How is Lichen planopilaris diagnosed? Is it just a visual diagnosis or are there tests?
The clinical picture and a biopsy are the usual ways to to diagnose Lichen planopilaris (LPP). It is thought to probably be of an autoimmune etiology. It can sometimes overlap with Alopecia Areata in its clinical appearance, but the hair loss is usually more “splotchy” with multiple, small patches irregularly spread all over the head, including in the donor area. It leaves a “scarring alopecia” result, which means that in each of these little bald patches there are no pores or follicular elements of any sort.
We usually wait at least two years after any sign of disease activity (enlarging, redness, scaling) before considering hair restoration surgery. Some hair transplant surgeons will then perform a repeat biopsy to make sure there are no lymphocytes present around nearby follicles near the edge of these lesions before transplanting. When the diagnosis has already been confirmed before a patient reaches me, I will often give the patient the choice between re-biopsying or doing test grafts. The good news about this diagnosis, as opposed to alopecia areata, is that it often will “burn out” and remain inactive for a long time or for that patient’s life span.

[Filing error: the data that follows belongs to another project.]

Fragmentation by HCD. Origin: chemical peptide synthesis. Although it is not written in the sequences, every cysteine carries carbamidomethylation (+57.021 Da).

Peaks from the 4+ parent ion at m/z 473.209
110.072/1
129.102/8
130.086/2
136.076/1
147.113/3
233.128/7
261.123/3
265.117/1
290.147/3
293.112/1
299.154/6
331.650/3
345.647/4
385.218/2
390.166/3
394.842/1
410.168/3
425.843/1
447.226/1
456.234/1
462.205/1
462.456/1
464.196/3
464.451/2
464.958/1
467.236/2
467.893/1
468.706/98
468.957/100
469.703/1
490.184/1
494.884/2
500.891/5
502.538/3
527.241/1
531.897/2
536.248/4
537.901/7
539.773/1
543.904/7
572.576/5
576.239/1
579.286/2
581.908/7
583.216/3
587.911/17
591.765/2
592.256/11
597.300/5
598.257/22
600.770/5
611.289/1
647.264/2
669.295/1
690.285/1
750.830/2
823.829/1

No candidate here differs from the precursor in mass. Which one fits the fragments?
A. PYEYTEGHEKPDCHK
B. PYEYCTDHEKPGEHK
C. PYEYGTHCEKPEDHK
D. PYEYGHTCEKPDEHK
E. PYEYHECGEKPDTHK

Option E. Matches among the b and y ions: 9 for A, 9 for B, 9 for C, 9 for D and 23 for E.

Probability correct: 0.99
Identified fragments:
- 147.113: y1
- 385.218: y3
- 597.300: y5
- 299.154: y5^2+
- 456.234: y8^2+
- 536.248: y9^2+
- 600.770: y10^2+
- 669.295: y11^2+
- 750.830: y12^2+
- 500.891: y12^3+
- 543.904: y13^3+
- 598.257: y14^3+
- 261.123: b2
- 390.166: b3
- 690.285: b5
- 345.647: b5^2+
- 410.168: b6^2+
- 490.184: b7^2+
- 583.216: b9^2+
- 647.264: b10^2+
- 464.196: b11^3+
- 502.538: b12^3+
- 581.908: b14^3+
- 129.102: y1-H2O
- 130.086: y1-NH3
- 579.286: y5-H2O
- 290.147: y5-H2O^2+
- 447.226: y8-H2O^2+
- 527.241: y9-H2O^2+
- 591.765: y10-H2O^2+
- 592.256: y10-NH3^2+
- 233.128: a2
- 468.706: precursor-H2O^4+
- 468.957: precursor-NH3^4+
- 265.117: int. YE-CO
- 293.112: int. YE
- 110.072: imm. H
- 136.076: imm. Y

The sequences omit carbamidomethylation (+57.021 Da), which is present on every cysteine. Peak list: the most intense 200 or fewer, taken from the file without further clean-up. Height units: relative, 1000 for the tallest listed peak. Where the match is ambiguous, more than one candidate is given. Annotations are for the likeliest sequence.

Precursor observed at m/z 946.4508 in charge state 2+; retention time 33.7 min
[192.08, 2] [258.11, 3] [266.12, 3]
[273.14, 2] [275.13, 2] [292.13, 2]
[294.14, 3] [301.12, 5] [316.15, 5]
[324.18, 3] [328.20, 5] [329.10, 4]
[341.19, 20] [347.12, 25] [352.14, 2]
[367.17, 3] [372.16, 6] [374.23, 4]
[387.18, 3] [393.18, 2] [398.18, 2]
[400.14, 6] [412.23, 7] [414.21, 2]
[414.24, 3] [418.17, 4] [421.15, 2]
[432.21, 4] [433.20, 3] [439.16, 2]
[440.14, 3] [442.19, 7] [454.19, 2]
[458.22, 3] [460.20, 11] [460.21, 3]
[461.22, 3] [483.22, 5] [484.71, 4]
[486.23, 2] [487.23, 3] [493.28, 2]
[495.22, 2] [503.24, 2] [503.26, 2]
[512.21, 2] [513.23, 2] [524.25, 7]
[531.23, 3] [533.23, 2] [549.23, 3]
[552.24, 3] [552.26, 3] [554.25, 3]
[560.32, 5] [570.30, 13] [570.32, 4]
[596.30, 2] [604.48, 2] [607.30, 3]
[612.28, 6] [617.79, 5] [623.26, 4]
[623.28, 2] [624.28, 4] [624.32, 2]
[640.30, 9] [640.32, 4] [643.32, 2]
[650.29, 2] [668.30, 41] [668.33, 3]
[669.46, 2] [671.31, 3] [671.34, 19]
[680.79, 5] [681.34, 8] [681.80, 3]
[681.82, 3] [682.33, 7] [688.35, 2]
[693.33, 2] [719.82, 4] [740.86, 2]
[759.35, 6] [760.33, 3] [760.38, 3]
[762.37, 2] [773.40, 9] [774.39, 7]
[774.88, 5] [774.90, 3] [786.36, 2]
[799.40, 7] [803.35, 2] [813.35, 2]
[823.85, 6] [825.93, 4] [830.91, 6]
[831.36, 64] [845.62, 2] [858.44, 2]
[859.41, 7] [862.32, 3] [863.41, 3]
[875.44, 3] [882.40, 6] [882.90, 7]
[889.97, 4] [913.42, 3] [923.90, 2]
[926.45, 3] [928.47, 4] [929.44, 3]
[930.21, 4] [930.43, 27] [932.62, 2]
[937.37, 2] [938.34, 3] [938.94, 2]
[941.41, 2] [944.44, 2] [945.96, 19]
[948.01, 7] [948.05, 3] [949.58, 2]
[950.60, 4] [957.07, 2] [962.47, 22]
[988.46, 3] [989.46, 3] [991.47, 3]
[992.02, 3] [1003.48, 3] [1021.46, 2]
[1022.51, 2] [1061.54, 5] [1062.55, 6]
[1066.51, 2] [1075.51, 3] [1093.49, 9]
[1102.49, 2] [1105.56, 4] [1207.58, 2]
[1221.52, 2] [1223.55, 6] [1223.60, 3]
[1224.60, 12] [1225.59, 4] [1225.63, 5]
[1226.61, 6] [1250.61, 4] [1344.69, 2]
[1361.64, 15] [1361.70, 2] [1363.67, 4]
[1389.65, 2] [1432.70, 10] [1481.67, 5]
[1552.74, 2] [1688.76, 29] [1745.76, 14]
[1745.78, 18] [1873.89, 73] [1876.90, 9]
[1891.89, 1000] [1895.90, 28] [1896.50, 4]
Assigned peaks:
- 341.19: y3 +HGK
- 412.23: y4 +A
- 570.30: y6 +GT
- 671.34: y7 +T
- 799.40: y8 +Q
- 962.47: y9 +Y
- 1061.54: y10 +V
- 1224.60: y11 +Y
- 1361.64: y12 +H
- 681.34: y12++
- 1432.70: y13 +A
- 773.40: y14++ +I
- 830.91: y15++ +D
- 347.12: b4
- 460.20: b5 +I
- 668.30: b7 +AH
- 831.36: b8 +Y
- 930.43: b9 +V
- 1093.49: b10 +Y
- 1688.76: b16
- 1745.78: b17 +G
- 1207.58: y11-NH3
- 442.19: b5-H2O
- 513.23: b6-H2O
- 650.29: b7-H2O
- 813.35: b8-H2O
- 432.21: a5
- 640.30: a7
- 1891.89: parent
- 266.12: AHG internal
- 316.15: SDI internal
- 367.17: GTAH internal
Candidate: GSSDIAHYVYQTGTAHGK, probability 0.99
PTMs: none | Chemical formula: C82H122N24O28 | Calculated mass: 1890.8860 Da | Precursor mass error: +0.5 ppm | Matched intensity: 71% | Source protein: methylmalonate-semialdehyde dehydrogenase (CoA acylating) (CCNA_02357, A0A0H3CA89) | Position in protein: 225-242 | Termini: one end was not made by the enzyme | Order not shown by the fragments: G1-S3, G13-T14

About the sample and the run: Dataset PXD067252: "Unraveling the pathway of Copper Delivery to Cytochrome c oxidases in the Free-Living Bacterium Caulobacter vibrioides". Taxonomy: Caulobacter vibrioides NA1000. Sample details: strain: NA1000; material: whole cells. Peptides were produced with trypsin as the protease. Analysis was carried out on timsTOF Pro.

I have transplanted around 10 of these patients and have only had one re-activate. The treatment is steroid injections in the scalp in the area affected. Frontal fibrosing alopecia, which affects mainly the front hairline, beard or eyebrows is thought to be a sub-type of LPP.
Mike Beehner, MD
Editorial Assistant and Forum Co-Moderator for the Hair Transplant Network, the Coalition Hair Loss Learning Center, and the Hair Loss Q & A Blog.
To share ideas with other hair loss sufferers visit the hair loss forum and social community.